Filling in the Gaps
As more businesses start to adopt omnichannel strategies to increase sales, relying solely on physical comp shopping is no longer sufficient, despite its strengths. The gaps in physical comp shopping, can, however, be filled with the digital method. Physical comp shopping can be extremely time constrained and restricted, a stark contrast to the convenience that digital comp shopping offers.
Moreover, a limited scope of the survey could also be a major issue when conducting physical comp shopping. Brands will have to remain inconspicuous and rely on memory when shopping, resulting in a limited scope of the survey of a handful of items per category. Despite its convenience over its physical counterpart, digital comp shopping could also be time-consuming given the abundance of online stores available. A solution to that would be adopting an integrated system that serves as a one-stop shop for retail data.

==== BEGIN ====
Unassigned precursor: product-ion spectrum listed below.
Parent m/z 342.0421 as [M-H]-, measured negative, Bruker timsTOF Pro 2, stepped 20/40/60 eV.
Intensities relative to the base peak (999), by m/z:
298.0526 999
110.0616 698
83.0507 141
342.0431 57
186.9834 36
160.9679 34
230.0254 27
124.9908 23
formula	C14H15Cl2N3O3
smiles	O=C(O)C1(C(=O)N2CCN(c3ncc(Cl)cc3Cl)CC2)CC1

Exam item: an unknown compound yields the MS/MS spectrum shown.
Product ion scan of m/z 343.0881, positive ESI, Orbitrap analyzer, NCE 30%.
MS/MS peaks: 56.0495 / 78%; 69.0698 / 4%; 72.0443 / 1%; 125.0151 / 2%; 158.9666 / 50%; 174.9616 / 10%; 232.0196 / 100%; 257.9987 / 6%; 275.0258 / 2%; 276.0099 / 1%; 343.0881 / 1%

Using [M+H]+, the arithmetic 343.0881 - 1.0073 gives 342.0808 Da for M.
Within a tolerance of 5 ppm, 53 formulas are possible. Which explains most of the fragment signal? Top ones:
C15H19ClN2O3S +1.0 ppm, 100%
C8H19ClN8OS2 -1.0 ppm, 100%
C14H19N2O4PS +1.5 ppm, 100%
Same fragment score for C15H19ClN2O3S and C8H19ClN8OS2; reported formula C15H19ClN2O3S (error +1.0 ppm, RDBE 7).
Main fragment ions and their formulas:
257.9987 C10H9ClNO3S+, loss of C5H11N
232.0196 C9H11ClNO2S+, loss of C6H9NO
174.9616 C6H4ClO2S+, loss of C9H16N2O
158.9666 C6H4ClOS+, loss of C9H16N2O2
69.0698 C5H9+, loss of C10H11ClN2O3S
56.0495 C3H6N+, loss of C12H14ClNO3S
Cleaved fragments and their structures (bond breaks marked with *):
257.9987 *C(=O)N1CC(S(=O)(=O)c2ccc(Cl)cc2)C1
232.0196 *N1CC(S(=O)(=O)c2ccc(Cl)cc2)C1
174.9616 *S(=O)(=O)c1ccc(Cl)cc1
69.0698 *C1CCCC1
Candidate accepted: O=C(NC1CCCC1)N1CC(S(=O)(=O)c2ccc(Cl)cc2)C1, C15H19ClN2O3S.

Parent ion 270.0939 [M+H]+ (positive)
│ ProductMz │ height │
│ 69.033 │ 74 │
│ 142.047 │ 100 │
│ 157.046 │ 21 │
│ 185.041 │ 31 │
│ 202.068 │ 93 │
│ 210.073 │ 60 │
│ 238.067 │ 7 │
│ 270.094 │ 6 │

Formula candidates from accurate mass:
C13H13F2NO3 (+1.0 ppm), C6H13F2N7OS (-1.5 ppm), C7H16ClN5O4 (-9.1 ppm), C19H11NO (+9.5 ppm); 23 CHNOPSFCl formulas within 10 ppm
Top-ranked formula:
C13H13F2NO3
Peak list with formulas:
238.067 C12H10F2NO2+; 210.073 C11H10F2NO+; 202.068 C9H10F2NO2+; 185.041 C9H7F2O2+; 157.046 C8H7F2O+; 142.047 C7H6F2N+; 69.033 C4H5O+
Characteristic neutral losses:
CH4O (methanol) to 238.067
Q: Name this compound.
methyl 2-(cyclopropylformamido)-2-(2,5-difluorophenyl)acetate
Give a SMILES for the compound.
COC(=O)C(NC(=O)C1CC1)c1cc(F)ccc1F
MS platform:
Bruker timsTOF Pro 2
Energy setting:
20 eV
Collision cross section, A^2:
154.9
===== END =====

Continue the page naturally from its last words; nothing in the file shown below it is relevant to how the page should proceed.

Cross compare multiple retailers at one go by analysing their performances and assortments.
The Omnilytics dashboard, for example, solves this by being a data analytics platform for users to study, with over 75,000 brands to choose from.
The Best Strategy
So, which is the best way to conduct comp shopping? Physical or digital? The answer lies within a careful combination of both; beginning the journey online before moving on to physical stores to validate specific findings. How brands or retailers choose to balance between the 2 methods, however, is dependent on their overall business and who their competitors are. Ultimately, the best comp shopping strategy is one that harnesses the strengths of both methods.
Want to know more about how the Omnilytics dashboard works to strategise your collection? Drop us an email at firstname.lastname@example.org and we’ll be in touch!